The history and character of Elandsgracht, situated in the popular shopping neighbourhood of the Jordaan proves to be a real reflection of the ups and downs experienced throughout the centuries by the city we know and love.
Built in 1613 when the whole area was developed around the new canals of the Prinsengracht, Keisergracht and Herengracht, its main purpose was to house the escalating population of the lower classes. These skilled craftsmen, tailors, carpenters, many of which were immigrants of nearby provinces and Nordic countries found a home in many of the then eleven canals, where they could provide services to the rising upper classes of the Dutch Golden Age. As time passed, the demand for homes in the street was so high that these small houses were converted (not in the contemporary sense!) into flats as families were crammed into tiny apartments in basements and attics. The necessity to house the ever growing population with little resources and little time inevitably resulted in houses built with very weak foundations. This issue is one which Amsterdam, a city built on the marshes has always had to face up to with its sinking buildings.
Don’t be confused by the reference to ‘Gracht’ (meaning canal in Dutch) in the street’s name, this was indeed two rows of houses separated by a canal up until 1891, when the canal was filled in, in order to resolve issues of sanitation and the foul stench that was therefore carried through the canal. the fate of Elandsgracht in the 18th and 19th century was one of decline due to the very position of Amsterdam, which no longer was considered the epicentre of the world. Having been stripped of its 17th century prosperity also partly due to the the Dutch Republic’s wars with England and France, the more humble areas of Amsterdam saw increasing levels of poverty. And the bad smells that come with it. It was around the 1700s that the Dutch equivalent of Robin Hood, a certain Sjako, who like his counterpart is said to have stolen from the rich to give to the poor, built a network of hallways and tunnels known as the ‘fort’ in a former building between numbers 71 and 77.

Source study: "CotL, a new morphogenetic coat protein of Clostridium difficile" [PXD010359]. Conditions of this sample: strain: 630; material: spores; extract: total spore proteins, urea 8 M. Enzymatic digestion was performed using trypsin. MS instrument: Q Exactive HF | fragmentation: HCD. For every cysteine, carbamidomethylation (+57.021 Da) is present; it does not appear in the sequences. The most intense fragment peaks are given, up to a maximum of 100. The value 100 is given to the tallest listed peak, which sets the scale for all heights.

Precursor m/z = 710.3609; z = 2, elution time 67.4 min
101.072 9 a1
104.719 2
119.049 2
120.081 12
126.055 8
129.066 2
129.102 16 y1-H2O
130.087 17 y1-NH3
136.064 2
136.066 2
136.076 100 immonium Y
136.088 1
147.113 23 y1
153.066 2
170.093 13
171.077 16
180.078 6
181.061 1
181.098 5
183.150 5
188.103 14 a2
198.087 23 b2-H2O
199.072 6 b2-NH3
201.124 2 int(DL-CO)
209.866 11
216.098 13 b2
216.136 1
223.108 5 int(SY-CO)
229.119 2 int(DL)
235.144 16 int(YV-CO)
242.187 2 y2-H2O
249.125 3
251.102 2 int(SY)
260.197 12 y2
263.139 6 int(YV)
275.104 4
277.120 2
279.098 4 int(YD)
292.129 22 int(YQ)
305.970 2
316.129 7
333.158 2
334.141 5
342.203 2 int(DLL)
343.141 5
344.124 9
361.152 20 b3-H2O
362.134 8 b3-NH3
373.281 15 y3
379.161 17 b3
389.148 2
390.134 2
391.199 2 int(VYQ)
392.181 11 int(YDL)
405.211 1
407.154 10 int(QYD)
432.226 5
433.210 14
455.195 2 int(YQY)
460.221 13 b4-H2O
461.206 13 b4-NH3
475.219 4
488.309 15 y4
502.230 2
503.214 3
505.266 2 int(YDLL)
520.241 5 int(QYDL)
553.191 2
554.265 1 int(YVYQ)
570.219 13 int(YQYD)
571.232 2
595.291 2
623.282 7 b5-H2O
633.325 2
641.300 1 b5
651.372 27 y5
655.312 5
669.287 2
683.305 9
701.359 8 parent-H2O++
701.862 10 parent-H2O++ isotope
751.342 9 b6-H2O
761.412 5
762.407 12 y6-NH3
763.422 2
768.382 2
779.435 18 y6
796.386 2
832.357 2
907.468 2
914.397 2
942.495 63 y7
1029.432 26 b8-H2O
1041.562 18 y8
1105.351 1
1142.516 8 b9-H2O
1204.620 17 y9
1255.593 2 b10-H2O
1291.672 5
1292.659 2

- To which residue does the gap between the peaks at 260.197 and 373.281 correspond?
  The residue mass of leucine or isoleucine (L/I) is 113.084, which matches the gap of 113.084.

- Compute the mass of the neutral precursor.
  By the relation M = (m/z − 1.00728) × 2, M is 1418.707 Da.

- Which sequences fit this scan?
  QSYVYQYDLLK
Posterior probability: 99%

The Industrial revolution which reached Amsterdam by the 19th century was not so kind to the lower classes who still inhabited Elandsgracht, who a few generation before had prospered humbly as craftsmen and labourers, now lived in poverty in a decrepit street. Like most places in Europe with the trauma and material impact of two consecutive World Wars which brought human suffering and lack of supplies to millions, Elandsgracht was not to be reborn until the Post- War period. Unaffected by bombings, Amsterdam did not have to worry about rebuilding a city from rubble but instead it could finally invest and improve its much loved streets. Plans to redevelop the area and Elandsgracht in the 1960′s were met with anxiety by local residents, who probably feared these little charismatic buildings being replaced by the horrific modern architecture of the time. Fortunately by the next decade the newly elected council member Hans Lammers agreed with the locals, and signed up to a conservation project instead.
Today, keeping up with the rest of this trendy area, the street is a brand in itself. It even has a swish logo featuring an Elk (as Eland means Elk in Dutch), a creature that is certainly a piece of natural design in itself. Rightly so, because nowadays Elandsgracht boasts with high end, original, independent shops, where love of good design and attention to detail are a prerequisite. From antiques to quality trainers, from shirts for big boned men to delicate intricate lace, it is nearly as if those 16th century skilled craftsmen have moved back in.